Historic new contract for Duval teachers
Today was a big day for Duval County Public Schools: The school board voted to approve an agreement with Duval Teachers United for a new three-year contract that is being called groundbreaking on both sides.
The contract creates two salary schedules, with one based on student achievement and one based on a traditional seniority system. It was ratified earlier this month by DTU and voted on today by the Duval County School Board, and makes Duval County Public Schools among the first districts in the state to be in full compliance with new state requirements regarding teacher pay (often referred to as Senate Bill 736).
One of the most significant features of the agreement is that it raises the salary for first-year teachers to $39,000, making it the highest in Northeast Florida. (See the findings about this in our policy brief on the teacher pipeline here.)
At a press conference this morning, Superintendent Nikolai Vitti said that puts Duval County's starting teacher salary at the top of Northeast Florida districts, and moves it from last among Florida's "Big 7" urban districts to the middle of the pack.
Vitti called the agreement historic, and the salary increases "unheard of in today's economy." And he said it is already having an impact as district recruiters are out looking to lure top talent to Duval County.
The contract will establish two salary schedules as required by the state law. The traditional "Grandfather Schedule" will continue to pay teachers according to the usual step system that is based on seniority. The "Performance Schedule," which will be implemented starting next year, would provide increases based on student achievement and allow teachers to earn higher increases faster. The state's performance pay law requires newer teachers or those hired after July 1, 2009 to transfer to the Performance Schedule. All other teachers will be able to choose.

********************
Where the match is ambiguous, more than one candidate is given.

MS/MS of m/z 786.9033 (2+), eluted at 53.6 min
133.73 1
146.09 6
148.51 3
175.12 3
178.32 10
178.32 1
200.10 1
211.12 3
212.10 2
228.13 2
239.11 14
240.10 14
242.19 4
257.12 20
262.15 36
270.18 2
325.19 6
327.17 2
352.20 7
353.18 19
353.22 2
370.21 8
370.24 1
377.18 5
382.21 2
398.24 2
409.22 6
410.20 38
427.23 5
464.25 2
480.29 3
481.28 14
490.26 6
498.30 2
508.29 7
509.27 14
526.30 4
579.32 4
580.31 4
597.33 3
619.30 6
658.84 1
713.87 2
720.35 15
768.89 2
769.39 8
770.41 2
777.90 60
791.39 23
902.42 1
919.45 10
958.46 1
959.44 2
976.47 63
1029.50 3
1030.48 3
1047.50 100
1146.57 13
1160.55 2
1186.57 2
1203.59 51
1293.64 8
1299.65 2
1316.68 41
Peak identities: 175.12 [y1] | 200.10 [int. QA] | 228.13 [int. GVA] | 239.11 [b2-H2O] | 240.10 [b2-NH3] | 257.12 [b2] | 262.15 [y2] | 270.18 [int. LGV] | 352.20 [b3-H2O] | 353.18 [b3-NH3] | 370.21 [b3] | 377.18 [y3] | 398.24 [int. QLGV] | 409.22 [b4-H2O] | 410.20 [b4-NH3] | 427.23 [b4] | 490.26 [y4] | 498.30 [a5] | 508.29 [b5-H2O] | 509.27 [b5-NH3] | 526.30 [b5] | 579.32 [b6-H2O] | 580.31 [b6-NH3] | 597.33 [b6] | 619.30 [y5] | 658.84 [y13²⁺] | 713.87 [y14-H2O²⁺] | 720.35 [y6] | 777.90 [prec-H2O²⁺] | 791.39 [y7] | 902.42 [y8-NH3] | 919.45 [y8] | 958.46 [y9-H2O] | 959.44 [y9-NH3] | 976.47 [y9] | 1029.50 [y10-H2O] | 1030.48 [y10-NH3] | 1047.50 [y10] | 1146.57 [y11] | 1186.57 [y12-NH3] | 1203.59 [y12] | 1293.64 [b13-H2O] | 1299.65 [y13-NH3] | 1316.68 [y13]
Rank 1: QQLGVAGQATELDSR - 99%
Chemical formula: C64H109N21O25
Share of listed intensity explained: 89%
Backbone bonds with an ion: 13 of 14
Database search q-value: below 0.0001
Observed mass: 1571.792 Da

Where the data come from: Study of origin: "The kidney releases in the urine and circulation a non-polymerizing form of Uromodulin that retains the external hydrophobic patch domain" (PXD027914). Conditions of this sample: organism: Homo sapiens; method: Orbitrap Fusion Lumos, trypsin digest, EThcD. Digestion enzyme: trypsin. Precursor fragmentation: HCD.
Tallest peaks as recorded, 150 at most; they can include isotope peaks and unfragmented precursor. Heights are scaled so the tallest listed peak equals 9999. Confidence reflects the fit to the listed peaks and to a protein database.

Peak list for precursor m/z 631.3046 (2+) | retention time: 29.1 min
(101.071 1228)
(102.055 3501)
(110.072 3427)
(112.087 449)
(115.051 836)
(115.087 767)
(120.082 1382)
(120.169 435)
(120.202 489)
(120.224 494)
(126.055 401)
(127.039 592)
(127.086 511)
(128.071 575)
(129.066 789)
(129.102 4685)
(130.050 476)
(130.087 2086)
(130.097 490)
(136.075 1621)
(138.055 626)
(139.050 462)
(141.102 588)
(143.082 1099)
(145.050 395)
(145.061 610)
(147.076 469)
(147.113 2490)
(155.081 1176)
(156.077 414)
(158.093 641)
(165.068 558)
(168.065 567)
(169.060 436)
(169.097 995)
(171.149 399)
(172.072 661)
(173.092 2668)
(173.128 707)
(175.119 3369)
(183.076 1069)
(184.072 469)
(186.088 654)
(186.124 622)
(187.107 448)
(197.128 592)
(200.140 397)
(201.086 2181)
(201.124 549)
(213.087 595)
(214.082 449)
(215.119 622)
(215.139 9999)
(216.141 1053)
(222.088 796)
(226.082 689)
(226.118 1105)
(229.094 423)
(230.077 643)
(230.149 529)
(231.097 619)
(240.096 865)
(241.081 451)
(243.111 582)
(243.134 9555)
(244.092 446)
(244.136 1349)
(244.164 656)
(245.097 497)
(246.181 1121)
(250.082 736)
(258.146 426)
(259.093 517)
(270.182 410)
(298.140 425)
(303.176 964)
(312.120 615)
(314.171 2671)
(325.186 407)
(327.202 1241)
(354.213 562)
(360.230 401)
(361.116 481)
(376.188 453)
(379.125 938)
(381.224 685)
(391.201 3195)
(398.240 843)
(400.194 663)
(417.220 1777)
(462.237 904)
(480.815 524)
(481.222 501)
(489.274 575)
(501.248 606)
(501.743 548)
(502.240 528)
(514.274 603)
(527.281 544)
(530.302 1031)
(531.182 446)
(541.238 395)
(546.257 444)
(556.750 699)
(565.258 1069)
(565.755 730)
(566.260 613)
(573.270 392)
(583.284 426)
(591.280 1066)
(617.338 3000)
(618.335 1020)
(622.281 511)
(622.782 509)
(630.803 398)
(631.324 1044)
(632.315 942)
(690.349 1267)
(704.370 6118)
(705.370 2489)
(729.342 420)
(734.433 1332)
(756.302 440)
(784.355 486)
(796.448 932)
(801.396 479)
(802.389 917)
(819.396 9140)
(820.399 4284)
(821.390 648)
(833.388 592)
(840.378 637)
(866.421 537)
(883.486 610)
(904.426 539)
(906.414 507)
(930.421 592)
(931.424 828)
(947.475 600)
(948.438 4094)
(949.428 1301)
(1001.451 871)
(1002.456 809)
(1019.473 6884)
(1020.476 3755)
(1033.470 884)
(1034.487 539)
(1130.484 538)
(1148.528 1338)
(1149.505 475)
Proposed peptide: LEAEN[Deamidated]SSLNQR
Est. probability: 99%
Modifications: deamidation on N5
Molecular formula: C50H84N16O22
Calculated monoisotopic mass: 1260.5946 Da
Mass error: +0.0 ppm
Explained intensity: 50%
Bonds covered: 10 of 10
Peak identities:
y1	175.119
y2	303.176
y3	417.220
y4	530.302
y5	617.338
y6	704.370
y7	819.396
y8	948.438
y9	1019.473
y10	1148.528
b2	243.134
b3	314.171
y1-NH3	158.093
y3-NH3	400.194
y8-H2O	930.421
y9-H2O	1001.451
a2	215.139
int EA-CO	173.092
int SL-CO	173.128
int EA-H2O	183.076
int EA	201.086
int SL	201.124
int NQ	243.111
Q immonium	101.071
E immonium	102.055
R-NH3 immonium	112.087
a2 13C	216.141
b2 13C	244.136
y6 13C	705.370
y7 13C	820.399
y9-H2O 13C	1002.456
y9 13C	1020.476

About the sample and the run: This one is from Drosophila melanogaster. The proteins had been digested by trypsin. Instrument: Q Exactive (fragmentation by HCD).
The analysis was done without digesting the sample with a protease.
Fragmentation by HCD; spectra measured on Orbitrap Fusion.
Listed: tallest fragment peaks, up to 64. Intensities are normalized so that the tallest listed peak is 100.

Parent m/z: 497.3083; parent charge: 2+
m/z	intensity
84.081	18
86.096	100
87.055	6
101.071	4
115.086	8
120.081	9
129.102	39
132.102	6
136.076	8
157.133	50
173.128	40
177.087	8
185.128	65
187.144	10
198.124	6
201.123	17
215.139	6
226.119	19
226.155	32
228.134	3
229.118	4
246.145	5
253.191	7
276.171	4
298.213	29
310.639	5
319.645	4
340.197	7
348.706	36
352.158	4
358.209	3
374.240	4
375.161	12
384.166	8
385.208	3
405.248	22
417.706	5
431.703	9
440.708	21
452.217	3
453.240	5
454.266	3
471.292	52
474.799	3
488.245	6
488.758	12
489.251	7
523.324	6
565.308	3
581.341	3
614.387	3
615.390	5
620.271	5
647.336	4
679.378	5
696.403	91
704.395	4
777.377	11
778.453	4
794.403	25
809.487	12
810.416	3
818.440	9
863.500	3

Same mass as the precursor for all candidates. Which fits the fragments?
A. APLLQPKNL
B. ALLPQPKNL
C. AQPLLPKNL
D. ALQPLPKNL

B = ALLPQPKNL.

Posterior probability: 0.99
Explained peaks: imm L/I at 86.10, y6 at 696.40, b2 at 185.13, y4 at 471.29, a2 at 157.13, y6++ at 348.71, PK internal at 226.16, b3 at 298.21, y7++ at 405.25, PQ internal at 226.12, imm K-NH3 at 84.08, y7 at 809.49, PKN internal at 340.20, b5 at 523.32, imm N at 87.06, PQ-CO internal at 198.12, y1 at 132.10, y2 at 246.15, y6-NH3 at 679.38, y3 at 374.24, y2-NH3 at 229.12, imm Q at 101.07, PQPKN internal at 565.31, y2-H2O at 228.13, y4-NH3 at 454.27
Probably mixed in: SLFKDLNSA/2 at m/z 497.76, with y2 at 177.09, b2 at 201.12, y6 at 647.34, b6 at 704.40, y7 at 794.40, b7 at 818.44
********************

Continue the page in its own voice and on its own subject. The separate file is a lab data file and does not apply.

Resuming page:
This year, all teachers will be on the Grandfather Schedule and receive a salary increase that is two to three times greater than the previous schedule.
Duval Teachers United President Terrie Brady agreed that the salary increases are unheard of state-wide. At today's press conference, she called the contract "equitable, fair and sustainable."
"With this ratification, we are changing the culture and the way we do work," she said. "Teachers are still tired and frustrated with overtesting. But the elements of this contract should give them some relief."
Common planning time among teachers at the elementary level and a Paperwork Reduction Memorandum of Understanding are features of the agreement.
The proposed agreement also includes additional pay for teachers in critical shortage areas such as select courses in Math and Science, select Exceptional Student Education programs, and Title 1 and chronically low-performing schools.
Vitti, Brady and school board members pointed to the years of hard work and significant collaboration between DCPS and DTU staff as the reason why this agreement was reached.
We think so, too.
"This historic agreement is a milestone in the history of public education in Duval County and follows many months of intensive work by Duval Teachers United and district staff," said Trey Csar, president of the Jacksonville Public Education Fund. "The increase in starting teacher pay to be competitive for teaching talent in Northeast Florida, the addition of common planning time in elementary schools, and the focus on incentivizing teachers to work in some of our district's most challenged schools are key to Duval County's ongoing education transformation. Too often, teachers' unions are painted as obstacles to improving public education, but this agreement is evidence of a strong partnership between DTU and the school district toward ensuring all students have access to a high quality public education."
You can find the salary schedule and other documents related to the agreement here: http://www.dtujax.com/Teacher_Settlement_Feb_2015.htm
Click here to download a DCPS infographic with the key parts of the agreement.
Teachers, what do you think of this agreement? Tell us in the comments below!